- Parent Category: FAQs
- Category: Bible Questions and answers about the Church
- Published on Wednesday, 18 November 2009 18:36
Such a ministry is biblical and therefore relevant, since the God-breathed Word fully equips us for every age and circumstance (2 Timothy 3:16, 17). The Spirit separated Barnabas and Saul to a distinct work (Acts 13:1-4). While Paul had reasons for doing secular work in Corinth and Ephesus (Acts 18:3; 20:34; 1 Corinthians 9:12, 15; 2 Corinthians 11:12), the norm is "that they which preach the gospel should live of the gospel" (1 Corinthians 9:14). It was therefore appropriate that he and Barnabas would forbear from secular work (verse 6). The gospel was their full-time work. Their’s was an itinerant ministry. Likewise, Timothy and other young men traveled with Paul (Acts 20:4). Although the work had progressed for several decades, there were still itinerant preachers whom Gaius faithfully helped (3 John 5-8). Such men - then and now - consolidate, unify, and further the work of God by moving among existing assemblies and into new work. Timothy and Titus stayed for extended periods in locations that needed assistance. These were temporary assiguments in which they served along with other local men.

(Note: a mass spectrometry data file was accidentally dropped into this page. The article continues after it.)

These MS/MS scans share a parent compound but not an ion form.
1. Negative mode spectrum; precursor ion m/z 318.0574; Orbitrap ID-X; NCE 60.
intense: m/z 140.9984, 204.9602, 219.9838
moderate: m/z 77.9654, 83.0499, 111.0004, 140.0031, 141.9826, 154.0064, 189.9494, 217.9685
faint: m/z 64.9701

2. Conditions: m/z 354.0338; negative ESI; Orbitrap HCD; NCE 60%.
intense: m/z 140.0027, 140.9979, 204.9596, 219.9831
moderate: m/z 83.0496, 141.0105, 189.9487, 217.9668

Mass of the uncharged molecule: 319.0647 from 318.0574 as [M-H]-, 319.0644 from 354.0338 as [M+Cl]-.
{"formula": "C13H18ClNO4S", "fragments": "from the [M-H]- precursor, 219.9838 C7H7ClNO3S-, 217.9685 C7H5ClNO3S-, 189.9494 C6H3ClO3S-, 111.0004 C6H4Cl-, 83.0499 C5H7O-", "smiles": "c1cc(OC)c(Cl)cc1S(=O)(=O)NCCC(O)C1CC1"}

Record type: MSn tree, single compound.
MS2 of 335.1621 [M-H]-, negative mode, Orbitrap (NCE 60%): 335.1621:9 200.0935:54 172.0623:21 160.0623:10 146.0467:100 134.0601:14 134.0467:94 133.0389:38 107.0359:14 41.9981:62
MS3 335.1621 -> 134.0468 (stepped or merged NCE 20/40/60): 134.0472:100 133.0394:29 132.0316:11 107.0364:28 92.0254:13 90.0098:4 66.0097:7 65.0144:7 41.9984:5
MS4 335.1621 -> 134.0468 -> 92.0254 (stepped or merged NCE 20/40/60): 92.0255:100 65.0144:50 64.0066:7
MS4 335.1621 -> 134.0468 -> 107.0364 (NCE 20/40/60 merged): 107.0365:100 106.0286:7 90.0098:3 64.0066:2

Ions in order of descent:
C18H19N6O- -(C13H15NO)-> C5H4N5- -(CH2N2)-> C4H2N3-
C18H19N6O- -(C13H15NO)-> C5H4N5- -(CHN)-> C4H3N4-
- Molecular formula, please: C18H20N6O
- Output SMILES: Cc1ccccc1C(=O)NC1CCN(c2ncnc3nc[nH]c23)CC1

The New Testament pattern is that such work received support through the voluntary offerings of assemblies (2 Corinthians 11:8; Philippians 4:14-16) and individual believers (1 Corinthians 16:17). To reduce support to a contractual basis lowers the spiritual character of Christian giving and robs the worker of a singular dependence on His Master for all his needs.